Your oncology care team can recommend medications to relieve diarrhea. Also, try eating low-fiber, bland foods, such as white rice and boiled or baked chicken. Avoid raw fruits, vegetables, whole grain breads, cereals and seeds. Soluble fiber is found in some foods and absorbs fluid, which can help relieve diarrhea. Foods high in soluble fiber include: applesauce, bananas (ripe), canned fruit, orange sections, boiled potatoes, white rice, products made with white flour, oatmeal, cream of rice, cream of wheat, and farina. Drink 8-10 glasses on non-alcoholic, un-caffeinated fluid a day to prevent dehydration.
Mouth Ulcers (Sores)
Certain cancer treatments can cause sores or soreness in your mouth and/or throat. Notify your oncology care team if your mouth, tongue, inside of your cheek or throat becomes white, ulcerated or painful. Performing regular mouth care can help prevent or manage mouth sores. If mouth sores become painful, your doctor or nurse can recommend a pain reliever.
- Brush with a soft-bristle toothbrush or cotton swab twice a day.
- Avoid mouthwashes that contain alcohol. A baking soda and/or salt with warm water mouth rinse (2 level teaspoons of baking soda or 1 level teaspoon of salt in an eight ounce glass of warm water) is recommended 4 times daily.
- If your mouth becomes dry, eat moist foods, drink plenty of fluids (6-8 glasses), and suck on sugarless hard candy.
- Avoid smoking and chewing tobacco, drinking alcoholic beverages and citrus juices.
There are several things you can do to prevent or relieve constipation. Include fiber in your diet (fruits and vegetables), drink 8-10 glasses of non-alcoholic fluids a day, and keep active. A stool softener once or twice a day may prevent constipation. If you do not have a bowel movement for 2-3 days, you should contact your healthcare team for suggestions to relieve the constipation.
Muscle or Joint Pain/Aches and Headache
Your healthcare provider can recommend medications and other strategies to help relieve pain.
This medication can cause shortness of breath, cough and pneumonia. Report any breathing changes, cough or fever to your care team.
Fatigue is very common during cancer treatment and is an overwhelming feeling of exhaustion that is not usually relieved by rest. While on cancer treatment, and for a period after, you may need to adjust your schedule to manage fatigue. Plan times to rest during the day and conserve energy for more important activities. Exercise can help combat fatigue; a simple daily walk with a friend can help. Talk to your healthcare team for helpful tips on dealing with this side effect.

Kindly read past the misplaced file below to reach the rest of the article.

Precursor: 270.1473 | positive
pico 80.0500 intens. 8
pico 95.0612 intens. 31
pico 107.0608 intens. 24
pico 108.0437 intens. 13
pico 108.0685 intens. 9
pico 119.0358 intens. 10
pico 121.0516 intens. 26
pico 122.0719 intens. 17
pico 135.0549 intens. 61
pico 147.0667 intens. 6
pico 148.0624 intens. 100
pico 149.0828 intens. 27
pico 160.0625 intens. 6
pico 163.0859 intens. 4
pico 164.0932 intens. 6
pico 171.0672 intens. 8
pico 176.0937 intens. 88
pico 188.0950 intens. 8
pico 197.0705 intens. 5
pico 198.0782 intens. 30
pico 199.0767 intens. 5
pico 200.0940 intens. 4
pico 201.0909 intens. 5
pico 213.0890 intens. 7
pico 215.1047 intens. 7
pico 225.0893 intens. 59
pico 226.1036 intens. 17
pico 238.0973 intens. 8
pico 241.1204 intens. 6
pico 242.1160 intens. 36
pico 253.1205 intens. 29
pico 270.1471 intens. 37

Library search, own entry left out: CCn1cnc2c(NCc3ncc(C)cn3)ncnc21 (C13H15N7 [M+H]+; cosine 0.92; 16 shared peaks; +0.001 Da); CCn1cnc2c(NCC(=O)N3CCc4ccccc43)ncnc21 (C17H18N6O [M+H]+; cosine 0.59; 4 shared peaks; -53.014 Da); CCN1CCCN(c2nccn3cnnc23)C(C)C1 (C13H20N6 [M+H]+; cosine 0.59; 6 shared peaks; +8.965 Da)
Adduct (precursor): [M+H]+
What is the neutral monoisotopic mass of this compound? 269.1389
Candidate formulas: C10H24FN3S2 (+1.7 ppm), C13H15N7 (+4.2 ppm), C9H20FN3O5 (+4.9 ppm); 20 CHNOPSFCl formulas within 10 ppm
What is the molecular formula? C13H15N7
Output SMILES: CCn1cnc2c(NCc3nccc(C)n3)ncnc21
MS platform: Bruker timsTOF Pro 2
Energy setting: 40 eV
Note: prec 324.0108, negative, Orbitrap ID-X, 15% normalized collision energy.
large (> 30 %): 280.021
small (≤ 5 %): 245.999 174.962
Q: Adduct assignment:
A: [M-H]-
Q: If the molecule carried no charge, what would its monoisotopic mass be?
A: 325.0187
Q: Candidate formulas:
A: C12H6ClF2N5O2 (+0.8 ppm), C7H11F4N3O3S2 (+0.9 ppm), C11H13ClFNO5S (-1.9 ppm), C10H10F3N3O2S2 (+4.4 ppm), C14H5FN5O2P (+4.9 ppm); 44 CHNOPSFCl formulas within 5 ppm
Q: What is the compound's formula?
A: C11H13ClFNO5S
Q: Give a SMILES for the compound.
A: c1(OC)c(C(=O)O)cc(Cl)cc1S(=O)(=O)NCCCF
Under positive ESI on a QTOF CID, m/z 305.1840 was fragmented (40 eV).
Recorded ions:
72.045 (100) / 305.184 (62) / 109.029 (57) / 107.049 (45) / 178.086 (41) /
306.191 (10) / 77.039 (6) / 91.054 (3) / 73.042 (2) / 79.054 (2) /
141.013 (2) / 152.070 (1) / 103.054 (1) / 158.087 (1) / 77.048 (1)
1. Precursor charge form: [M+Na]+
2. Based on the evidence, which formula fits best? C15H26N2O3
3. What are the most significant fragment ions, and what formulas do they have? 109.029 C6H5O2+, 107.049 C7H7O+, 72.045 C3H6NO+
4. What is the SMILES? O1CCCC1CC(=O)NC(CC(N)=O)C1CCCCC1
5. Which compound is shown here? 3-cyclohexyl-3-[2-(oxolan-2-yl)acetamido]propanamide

In rare cases, the heart muscle can be damaged by this medication, causing heart failure and cardiomyopathy. This heart damage can occur during therapy or many months to years after treatment. The risk is highest at higher doses, in patients who receive other cardio-toxic medications, radiation to the chest area, and in children. There is a maximum lifetime dose that you can receive of this medication. Your care team will order tests to check your heart function before you begin treatment, or if any symptoms arise.
It is important that you report immediately to your healthcare provider any shortness of breath, cough, ankle swelling, chest pain, rapid or irregular heartbeats.
Decrease in Appetite or Taste Changes
Nutrition is an important part of your care. Cancer treatment can affect your appetite and, in some cases, the side effects of treatment can make eating difficult. Ask your oncology care team about nutritional counseling services at your treatment center to help with food choices.
- Try to eat five or six small meals or snacks throughout the day, instead of 3 larger meals.
- If you are not eating enough, nutritional supplements may help.
- You may experience a metallic taste or find that food has no taste at all. You may dislike foods or beverages that you liked before receiving cancer treatment. These symptoms can last for several months or longer after treatment ends.
- Avoid any food that you think smells or tastes bad. If red meat is a problem, eat chicken, turkey, eggs, dairy products and fish without a strong smell. Sometimes cold food has less of an odor.
- Add extra flavor to meat or fish by marinating it in sweet juices, sweet and sour sauce or dressings. Use seasonings like basil, oregano or rosemary to add flavor. Bacon, ham and onion can add flavor to vegetables.
This medication can cause sleep problems including abnormal dreams, insomnia, nightmares, and sleep apnea syndrome. Report sleep troubles to your care team who can advise you on methods to improve sleep.
Less common, but important side effects can include:
- Allergic Reactions: In some cases, patients can have an allergic reaction to this medication. Signs of a reaction can include: shortness of breath or difficulty breathing, chest pain, rash, flushing or itching or a decrease in blood pressure. If you notice any changes in how you feel during the infusion, let your nurse know immediately. The infusion will be slowed or stopped if this occurs. Depending on the severity of your reaction, you may still be able to receive the medication with a pre-medication to prevent a reaction, or if the medication is given at a slower rate.
- Copper Overload: In patients with a history of Wilson’s Disease or other copper related metabolic disorders this medication can cause acute copper toxicity. Be sure your care team knows if you have a history of Wilson’s Disease or other copper related metabolic disorder.
Exposure of an unborn child to this medication could cause birth defects, so you should not become pregnant or father a child while on this medication. Effective birth control is necessary during treatment and for at least 6 months after treatment, even if your menstrual cycle stops or you believe you are not producing sperm. You should not breastfeed while taking this medication or for 2 weeks after your last dose.
This medication can also cause damage to sperm. Men may want to consider sperm banking if they wish to have a child in the future. Discuss these options with your oncology team.